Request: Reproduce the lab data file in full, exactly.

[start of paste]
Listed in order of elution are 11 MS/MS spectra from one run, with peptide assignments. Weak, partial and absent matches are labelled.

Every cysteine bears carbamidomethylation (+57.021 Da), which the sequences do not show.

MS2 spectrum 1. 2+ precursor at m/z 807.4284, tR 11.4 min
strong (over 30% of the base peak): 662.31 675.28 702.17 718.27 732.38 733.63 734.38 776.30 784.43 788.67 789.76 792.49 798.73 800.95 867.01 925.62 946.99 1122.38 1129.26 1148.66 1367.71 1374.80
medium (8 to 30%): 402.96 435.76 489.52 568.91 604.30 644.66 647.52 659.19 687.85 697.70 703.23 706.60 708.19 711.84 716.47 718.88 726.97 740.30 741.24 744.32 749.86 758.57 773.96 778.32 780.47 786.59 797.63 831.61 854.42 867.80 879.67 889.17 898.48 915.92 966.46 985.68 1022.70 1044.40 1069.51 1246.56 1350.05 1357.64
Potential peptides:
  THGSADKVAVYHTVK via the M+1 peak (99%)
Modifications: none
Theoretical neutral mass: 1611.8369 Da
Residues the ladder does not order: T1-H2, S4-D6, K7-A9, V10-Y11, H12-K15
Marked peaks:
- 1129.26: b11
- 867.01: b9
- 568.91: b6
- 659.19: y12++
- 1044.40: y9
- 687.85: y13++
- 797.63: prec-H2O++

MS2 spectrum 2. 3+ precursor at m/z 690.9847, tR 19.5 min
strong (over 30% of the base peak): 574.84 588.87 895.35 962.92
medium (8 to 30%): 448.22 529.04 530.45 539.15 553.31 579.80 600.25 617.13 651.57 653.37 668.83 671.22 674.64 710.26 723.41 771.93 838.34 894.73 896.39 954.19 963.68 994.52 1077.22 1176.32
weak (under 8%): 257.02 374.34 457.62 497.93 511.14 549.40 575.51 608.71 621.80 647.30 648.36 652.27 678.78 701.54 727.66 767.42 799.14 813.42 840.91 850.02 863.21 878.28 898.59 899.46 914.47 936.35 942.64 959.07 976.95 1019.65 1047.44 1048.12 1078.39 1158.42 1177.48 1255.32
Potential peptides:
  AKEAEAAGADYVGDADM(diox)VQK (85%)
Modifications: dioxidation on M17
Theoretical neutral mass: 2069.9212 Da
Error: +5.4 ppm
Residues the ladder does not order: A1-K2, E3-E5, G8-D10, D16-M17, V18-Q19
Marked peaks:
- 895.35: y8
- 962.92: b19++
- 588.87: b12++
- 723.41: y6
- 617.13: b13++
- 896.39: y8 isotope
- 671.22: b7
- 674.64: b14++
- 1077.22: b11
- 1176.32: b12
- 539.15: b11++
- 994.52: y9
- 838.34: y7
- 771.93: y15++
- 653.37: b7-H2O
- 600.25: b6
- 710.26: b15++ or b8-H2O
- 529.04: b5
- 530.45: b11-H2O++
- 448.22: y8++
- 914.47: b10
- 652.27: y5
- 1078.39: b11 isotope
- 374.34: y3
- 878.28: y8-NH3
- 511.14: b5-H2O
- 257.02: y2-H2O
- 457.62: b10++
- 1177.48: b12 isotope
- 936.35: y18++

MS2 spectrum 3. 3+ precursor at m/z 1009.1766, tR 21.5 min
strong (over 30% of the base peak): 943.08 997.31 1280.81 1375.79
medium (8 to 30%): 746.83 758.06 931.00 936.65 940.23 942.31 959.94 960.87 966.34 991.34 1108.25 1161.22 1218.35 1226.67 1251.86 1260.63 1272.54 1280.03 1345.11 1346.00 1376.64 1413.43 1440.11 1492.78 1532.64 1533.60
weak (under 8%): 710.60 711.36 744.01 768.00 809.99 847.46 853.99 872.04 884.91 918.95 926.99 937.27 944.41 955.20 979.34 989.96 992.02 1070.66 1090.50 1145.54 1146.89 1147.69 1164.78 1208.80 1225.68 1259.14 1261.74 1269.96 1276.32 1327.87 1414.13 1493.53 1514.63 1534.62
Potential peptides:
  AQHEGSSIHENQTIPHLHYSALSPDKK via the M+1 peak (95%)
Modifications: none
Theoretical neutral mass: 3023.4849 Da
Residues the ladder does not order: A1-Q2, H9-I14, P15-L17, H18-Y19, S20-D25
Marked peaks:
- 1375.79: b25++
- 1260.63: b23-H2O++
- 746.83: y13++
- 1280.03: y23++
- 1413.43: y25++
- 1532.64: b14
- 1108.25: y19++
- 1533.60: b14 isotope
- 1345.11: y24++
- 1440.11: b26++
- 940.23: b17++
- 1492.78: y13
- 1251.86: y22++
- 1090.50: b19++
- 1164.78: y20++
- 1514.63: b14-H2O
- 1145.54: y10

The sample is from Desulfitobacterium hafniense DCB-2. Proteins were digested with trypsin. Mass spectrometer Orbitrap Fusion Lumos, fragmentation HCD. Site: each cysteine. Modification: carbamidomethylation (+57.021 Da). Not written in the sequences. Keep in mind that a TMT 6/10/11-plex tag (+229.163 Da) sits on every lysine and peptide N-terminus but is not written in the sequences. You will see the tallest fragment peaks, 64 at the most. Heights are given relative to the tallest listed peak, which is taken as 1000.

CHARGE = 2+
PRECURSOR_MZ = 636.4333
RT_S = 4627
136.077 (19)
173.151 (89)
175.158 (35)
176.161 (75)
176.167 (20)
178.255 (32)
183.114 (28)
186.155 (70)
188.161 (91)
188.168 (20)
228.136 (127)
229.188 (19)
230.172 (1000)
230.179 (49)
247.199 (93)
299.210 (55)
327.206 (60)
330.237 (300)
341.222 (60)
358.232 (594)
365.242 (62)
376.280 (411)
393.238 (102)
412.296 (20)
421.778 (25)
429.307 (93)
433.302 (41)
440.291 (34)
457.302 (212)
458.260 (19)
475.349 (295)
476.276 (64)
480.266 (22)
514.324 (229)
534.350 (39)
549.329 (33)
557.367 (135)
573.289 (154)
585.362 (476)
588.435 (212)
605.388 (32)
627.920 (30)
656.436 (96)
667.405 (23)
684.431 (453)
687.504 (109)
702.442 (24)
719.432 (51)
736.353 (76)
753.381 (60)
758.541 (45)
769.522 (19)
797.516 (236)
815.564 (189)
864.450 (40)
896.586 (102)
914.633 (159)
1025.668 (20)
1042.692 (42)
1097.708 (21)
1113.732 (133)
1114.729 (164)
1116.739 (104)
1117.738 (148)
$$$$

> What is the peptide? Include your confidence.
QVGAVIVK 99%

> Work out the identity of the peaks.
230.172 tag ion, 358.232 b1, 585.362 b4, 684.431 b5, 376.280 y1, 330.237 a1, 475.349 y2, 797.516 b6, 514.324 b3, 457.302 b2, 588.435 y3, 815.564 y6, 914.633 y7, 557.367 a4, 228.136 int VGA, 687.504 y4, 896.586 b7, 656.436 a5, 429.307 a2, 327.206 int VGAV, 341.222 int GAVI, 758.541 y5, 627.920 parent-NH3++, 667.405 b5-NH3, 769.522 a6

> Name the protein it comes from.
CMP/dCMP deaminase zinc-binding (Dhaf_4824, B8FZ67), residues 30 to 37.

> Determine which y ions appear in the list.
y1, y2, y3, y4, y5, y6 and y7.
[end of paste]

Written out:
Listed in order of elution are 11 MS/MS spectra from one run, with peptide assignments. Weak, partial and absent matches are labelled.

Every cysteine bears carbamidomethylation (+57.021 Da), which the sequences do not show.

MS2 spectrum 1. 2+ precursor at m/z 807.4284, tR 11.4 min
strong (over 30% of the base peak): 662.31 675.28 702.17 718.27 732.38 733.63 734.38 776.30 784.43 788.67 789.76 792.49 798.73 800.95 867.01 925.62 946.99 1122.38 1129.26 1148.66 1367.71 1374.80
medium (8 to 30%): 402.96 435.76 489.52 568.91 604.30 644.66 647.52 659.19 687.85 697.70 703.23 706.60 708.19 711.84 716.47 718.88 726.97 740.30 741.24 744.32 749.86 758.57 773.96 778.32 780.47 786.59 797.63 831.61 854.42 867.80 879.67 889.17 898.48 915.92 966.46 985.68 1022.70 1044.40 1069.51 1246.56 1350.05 1357.64
Potential peptides:
  THGSADKVAVYHTVK via the M+1 peak (99%)
Modifications: none
Theoretical neutral mass: 1611.8369 Da
Residues the ladder does not order: T1-H2, S4-D6, K7-A9, V10-Y11, H12-K15
Marked peaks:
- 1129.26: b11
- 867.01: b9
- 568.91: b6
- 659.19: y12++
- 1044.40: y9
- 687.85: y13++
- 797.63: prec-H2O++

MS2 spectrum 2. 3+ precursor at m/z 690.9847, tR 19.5 min
strong (over 30% of the base peak): 574.84 588.87 895.35 962.92
medium (8 to 30%): 448.22 529.04 530.45 539.15 553.31 579.80 600.25 617.13 651.57 653.37 668.83 671.22 674.64 710.26 723.41 771.93 838.34 894.73 896.39 954.19 963.68 994.52 1077.22 1176.32
weak (under 8%): 257.02 374.34 457.62 497.93 511.14 549.40 575.51 608.71 621.80 647.30 648.36 652.27 678.78 701.54 727.66 767.42 799.14 813.42 840.91 850.02 863.21 878.28 898.59 899.46 914.47 936.35 942.64 959.07 976.95 1019.65 1047.44 1048.12 1078.39 1158.42 1177.48 1255.32
Potential peptides:
  AKEAEAAGADYVGDADM(diox)VQK (85%)
Modifications: dioxidation on M17
Theoretical neutral mass: 2069.9212 Da
Error: +5.4 ppm
Residues the ladder does not order: A1-K2, E3-E5, G8-D10, D16-M17, V18-Q19
Marked peaks:
- 895.35: y8
- 962.92: b19++
- 588.87: b12++
- 723.41: y6
- 617.13: b13++
- 896.39: y8 isotope
- 671.22: b7
- 674.64: b14++
- 1077.22: b11
- 1176.32: b12
- 539.15: b11++
- 994.52: y9
- 838.34: y7
- 771.93: y15++
- 653.37: b7-H2O
- 600.25: b6
- 710.26: b15++ or b8-H2O
- 529.04: b5
- 530.45: b11-H2O++
- 448.22: y8++
- 914.47: b10
- 652.27: y5
- 1078.39: b11 isotope
- 374.34: y3
- 878.28: y8-NH3
- 511.14: b5-H2O
- 257.02: y2-H2O
- 457.62: b10++
- 1177.48: b12 isotope
- 936.35: y18++

MS2 spectrum 3. 3+ precursor at m/z 1009.1766, tR 21.5 min
strong (over 30% of the base peak): 943.08 997.31 1280.81 1375.79
medium (8 to 30%): 746.83 758.06 931.00 936.65 940.23 942.31 959.94 960.87 966.34 991.34 1108.25 1161.22 1218.35 1226.67 1251.86 1260.63 1272.54 1280.03 1345.11 1346.00 1376.64 1413.43 1440.11 1492.78 1532.64 1533.60
weak (under 8%): 710.60 711.36 744.01 768.00 809.99 847.46 853.99 872.04 884.91 918.95 926.99 937.27 944.41 955.20 979.34 989.96 992.02 1070.66 1090.50 1145.54 1146.89 1147.69 1164.78 1208.80 1225.68 1259.14 1261.74 1269.96 1276.32 1327.87 1414.13 1493.53 1514.63 1534.62
Potential peptides:
  AQHEGSSIHENQTIPHLHYSALSPDKK via the M+1 peak (95%)
Modifications: none
Theoretical neutral mass: 3023.4849 Da
Residues the ladder does not order: A1-Q2, H9-I14, P15-L17, H18-Y19, S20-D25
Marked peaks:
- 1375.79: b25++
- 1260.63: b23-H2O++
- 746.83: y13++
- 1280.03: y23++
- 1413.43: y25++
- 1532.64: b14
- 1108.25: y19++
- 1533.60: b14 isotope
- 1345.11: y24++
- 1440.11: b26++
- 940.23: b17++
- 1492.78: y13
- 1251.86: y22++
- 1090.50: b19++
- 1164.78: y20++
- 1514.63: b14-H2O
- 1145.54: y10

The sample is from Desulfitobacterium hafniense DCB-2. Proteins were digested with trypsin. Mass spectrometer Orbitrap Fusion Lumos, fragmentation HCD. Site: each cysteine. Modification: carbamidomethylation (+57.021 Da). Not written in the sequences. Keep in mind that a TMT 6/10/11-plex tag (+229.163 Da) sits on every lysine and peptide N-terminus but is not written in the sequences. You will see the tallest fragment peaks, 64 at the most. Heights are given relative to the tallest listed peak, which is taken as 1000.

CHARGE = 2+
PRECURSOR_MZ = 636.4333
RT_S = 4627
136.077 (19)
173.151 (89)
175.158 (35)
176.161 (75)
176.167 (20)
178.255 (32)
183.114 (28)
186.155 (70)
188.161 (91)
188.168 (20)
228.136 (127)
229.188 (19)
230.172 (1000)
230.179 (49)
247.199 (93)
299.210 (55)
327.206 (60)
330.237 (300)
341.222 (60)
358.232 (594)
365.242 (62)
376.280 (411)
393.238 (102)
412.296 (20)
421.778 (25)
429.307 (93)
433.302 (41)
440.291 (34)
457.302 (212)
458.260 (19)
475.349 (295)
476.276 (64)
480.266 (22)
514.324 (229)
534.350 (39)
549.329 (33)
557.367 (135)
573.289 (154)
585.362 (476)
588.435 (212)
605.388 (32)
627.920 (30)
656.436 (96)
667.405 (23)
684.431 (453)
687.504 (109)
702.442 (24)
719.432 (51)
736.353 (76)
753.381 (60)
758.541 (45)
769.522 (19)
797.516 (236)
815.564 (189)
864.450 (40)
896.586 (102)
914.633 (159)
1025.668 (20)
1042.692 (42)
1097.708 (21)
1113.732 (133)
1114.729 (164)
1116.739 (104)
1117.738 (148)
$$$$

> What is the peptide? Include your confidence.
QVGAVIVK 99%

> Work out the identity of the peaks.
230.172 tag ion, 358.232 b1, 585.362 b4, 684.431 b5, 376.280 y1, 330.237 a1, 475.349 y2, 797.516 b6, 514.324 b3, 457.302 b2, 588.435 y3, 815.564 y6, 914.633 y7, 557.367 a4, 228.136 int VGA, 687.504 y4, 896.586 b7, 656.436 a5, 429.307 a2, 327.206 int VGAV, 341.222 int GAVI, 758.541 y5, 627.920 parent-NH3++, 667.405 b5-NH3, 769.522 a6

> Name the protein it comes from.
CMP/dCMP deaminase zinc-binding (Dhaf_4824, B8FZ67), residues 30 to 37.

> Determine which y ions appear in the list.
y1, y2, y3, y4, y5, y6 and y7.